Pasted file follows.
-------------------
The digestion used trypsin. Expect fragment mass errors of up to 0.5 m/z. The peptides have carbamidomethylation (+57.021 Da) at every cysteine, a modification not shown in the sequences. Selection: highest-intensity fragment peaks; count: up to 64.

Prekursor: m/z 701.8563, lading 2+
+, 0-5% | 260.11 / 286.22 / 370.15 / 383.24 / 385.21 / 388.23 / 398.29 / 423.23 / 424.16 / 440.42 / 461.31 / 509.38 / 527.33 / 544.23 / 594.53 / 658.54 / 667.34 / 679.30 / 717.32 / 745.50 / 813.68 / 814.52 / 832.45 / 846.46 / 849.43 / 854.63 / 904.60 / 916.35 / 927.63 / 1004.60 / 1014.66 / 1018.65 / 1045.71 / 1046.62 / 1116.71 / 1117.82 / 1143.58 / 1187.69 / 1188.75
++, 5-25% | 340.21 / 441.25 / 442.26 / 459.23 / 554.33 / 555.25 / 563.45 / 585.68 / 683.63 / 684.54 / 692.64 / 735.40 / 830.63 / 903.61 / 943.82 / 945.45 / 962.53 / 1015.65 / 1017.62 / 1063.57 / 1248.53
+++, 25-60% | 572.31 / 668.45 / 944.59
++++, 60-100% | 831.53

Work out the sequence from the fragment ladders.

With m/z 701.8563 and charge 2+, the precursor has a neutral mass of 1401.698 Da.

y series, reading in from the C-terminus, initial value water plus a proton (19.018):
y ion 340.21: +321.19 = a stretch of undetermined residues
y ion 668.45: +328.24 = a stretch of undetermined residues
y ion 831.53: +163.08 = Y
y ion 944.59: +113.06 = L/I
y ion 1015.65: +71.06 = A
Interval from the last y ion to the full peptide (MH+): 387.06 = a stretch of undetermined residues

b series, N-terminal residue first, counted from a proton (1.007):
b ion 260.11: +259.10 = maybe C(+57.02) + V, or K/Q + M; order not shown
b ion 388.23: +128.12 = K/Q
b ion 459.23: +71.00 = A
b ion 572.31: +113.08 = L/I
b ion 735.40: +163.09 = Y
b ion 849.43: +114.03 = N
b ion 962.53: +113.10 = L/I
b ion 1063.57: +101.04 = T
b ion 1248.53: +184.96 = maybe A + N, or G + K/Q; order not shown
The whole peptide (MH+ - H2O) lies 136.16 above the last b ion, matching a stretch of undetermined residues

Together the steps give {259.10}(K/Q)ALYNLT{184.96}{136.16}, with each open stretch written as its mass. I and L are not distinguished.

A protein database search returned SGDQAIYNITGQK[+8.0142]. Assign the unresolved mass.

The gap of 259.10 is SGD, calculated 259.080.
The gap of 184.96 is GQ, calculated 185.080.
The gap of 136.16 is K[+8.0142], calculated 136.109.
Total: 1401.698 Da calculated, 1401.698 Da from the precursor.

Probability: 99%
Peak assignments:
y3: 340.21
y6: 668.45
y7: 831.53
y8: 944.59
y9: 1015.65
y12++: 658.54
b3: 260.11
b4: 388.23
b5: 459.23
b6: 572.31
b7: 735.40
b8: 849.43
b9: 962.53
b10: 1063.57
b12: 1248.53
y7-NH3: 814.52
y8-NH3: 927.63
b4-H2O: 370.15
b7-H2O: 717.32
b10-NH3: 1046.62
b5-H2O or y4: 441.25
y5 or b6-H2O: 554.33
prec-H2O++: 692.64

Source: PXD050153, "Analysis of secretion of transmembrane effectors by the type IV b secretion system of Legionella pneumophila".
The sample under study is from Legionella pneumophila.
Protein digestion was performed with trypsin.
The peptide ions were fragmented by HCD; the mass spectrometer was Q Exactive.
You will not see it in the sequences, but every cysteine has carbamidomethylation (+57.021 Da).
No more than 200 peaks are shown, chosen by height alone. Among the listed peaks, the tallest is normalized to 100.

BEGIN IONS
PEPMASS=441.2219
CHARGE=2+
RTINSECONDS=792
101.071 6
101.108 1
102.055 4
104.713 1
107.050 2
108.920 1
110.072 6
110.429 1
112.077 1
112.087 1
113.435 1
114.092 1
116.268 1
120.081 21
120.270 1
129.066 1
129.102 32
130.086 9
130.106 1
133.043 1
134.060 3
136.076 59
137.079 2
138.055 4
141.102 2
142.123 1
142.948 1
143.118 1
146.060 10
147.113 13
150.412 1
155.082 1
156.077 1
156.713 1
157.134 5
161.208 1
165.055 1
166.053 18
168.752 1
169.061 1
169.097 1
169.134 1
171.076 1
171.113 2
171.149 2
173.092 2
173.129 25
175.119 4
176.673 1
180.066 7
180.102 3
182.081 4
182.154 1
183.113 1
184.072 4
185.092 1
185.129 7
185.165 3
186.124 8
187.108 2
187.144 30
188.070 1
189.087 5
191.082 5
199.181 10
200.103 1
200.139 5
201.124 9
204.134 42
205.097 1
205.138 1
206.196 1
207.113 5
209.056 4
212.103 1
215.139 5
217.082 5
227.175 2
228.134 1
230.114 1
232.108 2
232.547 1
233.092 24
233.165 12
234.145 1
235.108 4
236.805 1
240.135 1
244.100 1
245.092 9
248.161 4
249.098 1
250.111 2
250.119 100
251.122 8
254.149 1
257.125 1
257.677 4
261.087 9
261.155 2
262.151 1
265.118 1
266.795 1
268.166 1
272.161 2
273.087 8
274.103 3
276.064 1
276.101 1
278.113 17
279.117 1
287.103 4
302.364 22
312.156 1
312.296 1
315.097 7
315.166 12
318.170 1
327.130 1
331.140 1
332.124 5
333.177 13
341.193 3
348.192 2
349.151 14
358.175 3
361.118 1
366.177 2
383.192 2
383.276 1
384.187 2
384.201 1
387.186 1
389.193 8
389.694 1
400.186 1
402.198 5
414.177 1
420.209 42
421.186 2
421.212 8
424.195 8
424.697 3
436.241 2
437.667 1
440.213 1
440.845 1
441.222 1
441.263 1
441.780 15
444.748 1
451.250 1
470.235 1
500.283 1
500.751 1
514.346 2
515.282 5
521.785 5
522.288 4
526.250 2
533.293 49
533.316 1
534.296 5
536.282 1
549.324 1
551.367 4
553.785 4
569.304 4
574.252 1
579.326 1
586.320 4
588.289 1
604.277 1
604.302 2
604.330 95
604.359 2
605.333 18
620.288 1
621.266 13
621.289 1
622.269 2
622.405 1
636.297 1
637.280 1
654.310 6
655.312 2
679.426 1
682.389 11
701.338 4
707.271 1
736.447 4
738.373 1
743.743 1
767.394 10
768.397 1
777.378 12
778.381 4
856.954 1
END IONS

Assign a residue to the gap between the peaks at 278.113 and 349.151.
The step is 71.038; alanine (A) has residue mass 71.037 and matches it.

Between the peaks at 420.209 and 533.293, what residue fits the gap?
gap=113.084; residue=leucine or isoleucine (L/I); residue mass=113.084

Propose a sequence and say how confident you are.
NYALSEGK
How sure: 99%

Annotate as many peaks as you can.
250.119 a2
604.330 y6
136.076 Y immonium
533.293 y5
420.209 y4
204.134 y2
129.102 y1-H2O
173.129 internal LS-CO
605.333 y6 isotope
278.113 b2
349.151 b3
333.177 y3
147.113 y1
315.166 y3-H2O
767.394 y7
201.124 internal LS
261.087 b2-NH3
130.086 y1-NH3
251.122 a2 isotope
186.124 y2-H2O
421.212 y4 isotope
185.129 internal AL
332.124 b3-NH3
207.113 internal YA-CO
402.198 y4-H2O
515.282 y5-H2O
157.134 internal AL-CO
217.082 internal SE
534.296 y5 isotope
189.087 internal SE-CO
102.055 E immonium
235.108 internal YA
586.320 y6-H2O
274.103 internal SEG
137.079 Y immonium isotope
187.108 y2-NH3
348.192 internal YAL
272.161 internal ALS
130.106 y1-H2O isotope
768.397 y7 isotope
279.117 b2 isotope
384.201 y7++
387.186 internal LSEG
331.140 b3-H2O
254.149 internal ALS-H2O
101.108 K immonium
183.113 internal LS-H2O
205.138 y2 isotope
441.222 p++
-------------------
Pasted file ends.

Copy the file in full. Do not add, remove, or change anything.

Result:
The digestion used trypsin. Expect fragment mass errors of up to 0.5 m/z. The peptides have carbamidomethylation (+57.021 Da) at every cysteine, a modification not shown in the sequences. Selection: highest-intensity fragment peaks; count: up to 64.

Prekursor: m/z 701.8563, lading 2+
+, 0-5% | 260.11 / 286.22 / 370.15 / 383.24 / 385.21 / 388.23 / 398.29 / 423.23 / 424.16 / 440.42 / 461.31 / 509.38 / 527.33 / 544.23 / 594.53 / 658.54 / 667.34 / 679.30 / 717.32 / 745.50 / 813.68 / 814.52 / 832.45 / 846.46 / 849.43 / 854.63 / 904.60 / 916.35 / 927.63 / 1004.60 / 1014.66 / 1018.65 / 1045.71 / 1046.62 / 1116.71 / 1117.82 / 1143.58 / 1187.69 / 1188.75
++, 5-25% | 340.21 / 441.25 / 442.26 / 459.23 / 554.33 / 555.25 / 563.45 / 585.68 / 683.63 / 684.54 / 692.64 / 735.40 / 830.63 / 903.61 / 943.82 / 945.45 / 962.53 / 1015.65 / 1017.62 / 1063.57 / 1248.53
+++, 25-60% | 572.31 / 668.45 / 944.59
++++, 60-100% | 831.53

Work out the sequence from the fragment ladders.

With m/z 701.8563 and charge 2+, the precursor has a neutral mass of 1401.698 Da.

y series, reading in from the C-terminus, initial value water plus a proton (19.018):
y ion 340.21: +321.19 = a stretch of undetermined residues
y ion 668.45: +328.24 = a stretch of undetermined residues
y ion 831.53: +163.08 = Y
y ion 944.59: +113.06 = L/I
y ion 1015.65: +71.06 = A
Interval from the last y ion to the full peptide (MH+): 387.06 = a stretch of undetermined residues

b series, N-terminal residue first, counted from a proton (1.007):
b ion 260.11: +259.10 = maybe C(+57.02) + V, or K/Q + M; order not shown
b ion 388.23: +128.12 = K/Q
b ion 459.23: +71.00 = A
b ion 572.31: +113.08 = L/I
b ion 735.40: +163.09 = Y
b ion 849.43: +114.03 = N
b ion 962.53: +113.10 = L/I
b ion 1063.57: +101.04 = T
b ion 1248.53: +184.96 = maybe A + N, or G + K/Q; order not shown
The whole peptide (MH+ - H2O) lies 136.16 above the last b ion, matching a stretch of undetermined residues

Together the steps give {259.10}(K/Q)ALYNLT{184.96}{136.16}, with each open stretch written as its mass. I and L are not distinguished.

A protein database search returned SGDQAIYNITGQK[+8.0142]. Assign the unresolved mass.

The gap of 259.10 is SGD, calculated 259.080.
The gap of 184.96 is GQ, calculated 185.080.
The gap of 136.16 is K[+8.0142], calculated 136.109.
Total: 1401.698 Da calculated, 1401.698 Da from the precursor.

Probability: 99%
Peak assignments:
y3: 340.21
y6: 668.45
y7: 831.53
y8: 944.59
y9: 1015.65
y12++: 658.54
b3: 260.11
b4: 388.23
b5: 459.23
b6: 572.31
b7: 735.40
b8: 849.43
b9: 962.53
b10: 1063.57
b12: 1248.53
y7-NH3: 814.52
y8-NH3: 927.63
b4-H2O: 370.15
b7-H2O: 717.32
b10-NH3: 1046.62
b5-H2O or y4: 441.25
y5 or b6-H2O: 554.33
prec-H2O++: 692.64

Source: PXD050153, "Analysis of secretion of transmembrane effectors by the type IV b secretion system of Legionella pneumophila".
The sample under study is from Legionella pneumophila.
Protein digestion was performed with trypsin.
The peptide ions were fragmented by HCD; the mass spectrometer was Q Exactive.
You will not see it in the sequences, but every cysteine has carbamidomethylation (+57.021 Da).
No more than 200 peaks are shown, chosen by height alone. Among the listed peaks, the tallest is normalized to 100.

BEGIN IONS
PEPMASS=441.2219
CHARGE=2+
RTINSECONDS=792
101.071 6
101.108 1
102.055 4
104.713 1
107.050 2
108.920 1
110.072 6
110.429 1
112.077 1
112.087 1
113.435 1
114.092 1
116.268 1
120.081 21
120.270 1
129.066 1
129.102 32
130.086 9
130.106 1
133.043 1
134.060 3
136.076 59
137.079 2
138.055 4
141.102 2
142.123 1
142.948 1
143.118 1
146.060 10
147.113 13
150.412 1
155.082 1
156.077 1
156.713 1
157.134 5
161.208 1
165.055 1
166.053 18
168.752 1
169.061 1
169.097 1
169.134 1
171.076 1
171.113 2
171.149 2
173.092 2
173.129 25
175.119 4
176.673 1
180.066 7
180.102 3
182.081 4
182.154 1
183.113 1
184.072 4
185.092 1
185.129 7
185.165 3
186.124 8
187.108 2
187.144 30
188.070 1
189.087 5
191.082 5
199.181 10
200.103 1
200.139 5
201.124 9
204.134 42
205.097 1
205.138 1
206.196 1
207.113 5
209.056 4
212.103 1
215.139 5
217.082 5
227.175 2
228.134 1
230.114 1
232.108 2
232.547 1
233.092 24
233.165 12
234.145 1
235.108 4
236.805 1
240.135 1
244.100 1
245.092 9
248.161 4
249.098 1
250.111 2
250.119 100
251.122 8
254.149 1
257.125 1
257.677 4
261.087 9
261.155 2
262.151 1
265.118 1
266.795 1
268.166 1
272.161 2
273.087 8
274.103 3
276.064 1
276.101 1
278.113 17
279.117 1
287.103 4
302.364 22
312.156 1
312.296 1
315.097 7
315.166 12
318.170 1
327.130 1
331.140 1
332.124 5
333.177 13
341.193 3
348.192 2
349.151 14
358.175 3
361.118 1
366.177 2
383.192 2
383.276 1
384.187 2
384.201 1
387.186 1
389.193 8
389.694 1
400.186 1
402.198 5
414.177 1
420.209 42
421.186 2
421.212 8
424.195 8
424.697 3
436.241 2
437.667 1
440.213 1
440.845 1
441.222 1
441.263 1
441.780 15
444.748 1
451.250 1
470.235 1
500.283 1
500.751 1
514.346 2
515.282 5
521.785 5
522.288 4
526.250 2
533.293 49
533.316 1
534.296 5
536.282 1
549.324 1
551.367 4
553.785 4
569.304 4
574.252 1
579.326 1
586.320 4
588.289 1
604.277 1
604.302 2
604.330 95
604.359 2
605.333 18
620.288 1
621.266 13
621.289 1
622.269 2
622.405 1
636.297 1
637.280 1
654.310 6
655.312 2
679.426 1
682.389 11
701.338 4
707.271 1
736.447 4
738.373 1
743.743 1
767.394 10
768.397 1
777.378 12
778.381 4
856.954 1
END IONS

Assign a residue to the gap between the peaks at 278.113 and 349.151.
The step is 71.038; alanine (A) has residue mass 71.037 and matches it.

Between the peaks at 420.209 and 533.293, what residue fits the gap?
gap=113.084; residue=leucine or isoleucine (L/I); residue mass=113.084

Propose a sequence and say how confident you are.
NYALSEGK
How sure: 99%

Annotate as many peaks as you can.
250.119 a2
604.330 y6
136.076 Y immonium
533.293 y5
420.209 y4
204.134 y2
129.102 y1-H2O
173.129 internal LS-CO
605.333 y6 isotope
278.113 b2
349.151 b3
333.177 y3
147.113 y1
315.166 y3-H2O
767.394 y7
201.124 internal LS
261.087 b2-NH3
130.086 y1-NH3
251.122 a2 isotope
186.124 y2-H2O
421.212 y4 isotope
185.129 internal AL
332.124 b3-NH3
207.113 internal YA-CO
402.198 y4-H2O
515.282 y5-H2O
157.134 internal AL-CO
217.082 internal SE
534.296 y5 isotope
189.087 internal SE-CO
102.055 E immonium
235.108 internal YA
586.320 y6-H2O
274.103 internal SEG
137.079 Y immonium isotope
187.108 y2-NH3
348.192 internal YAL
272.161 internal ALS
130.106 y1-H2O isotope
768.397 y7 isotope
279.117 b2 isotope
384.201 y7++
387.186 internal LSEG
331.140 b3-H2O
254.149 internal ALS-H2O
101.108 K immonium
183.113 internal LS-H2O
205.138 y2 isotope
441.222 p++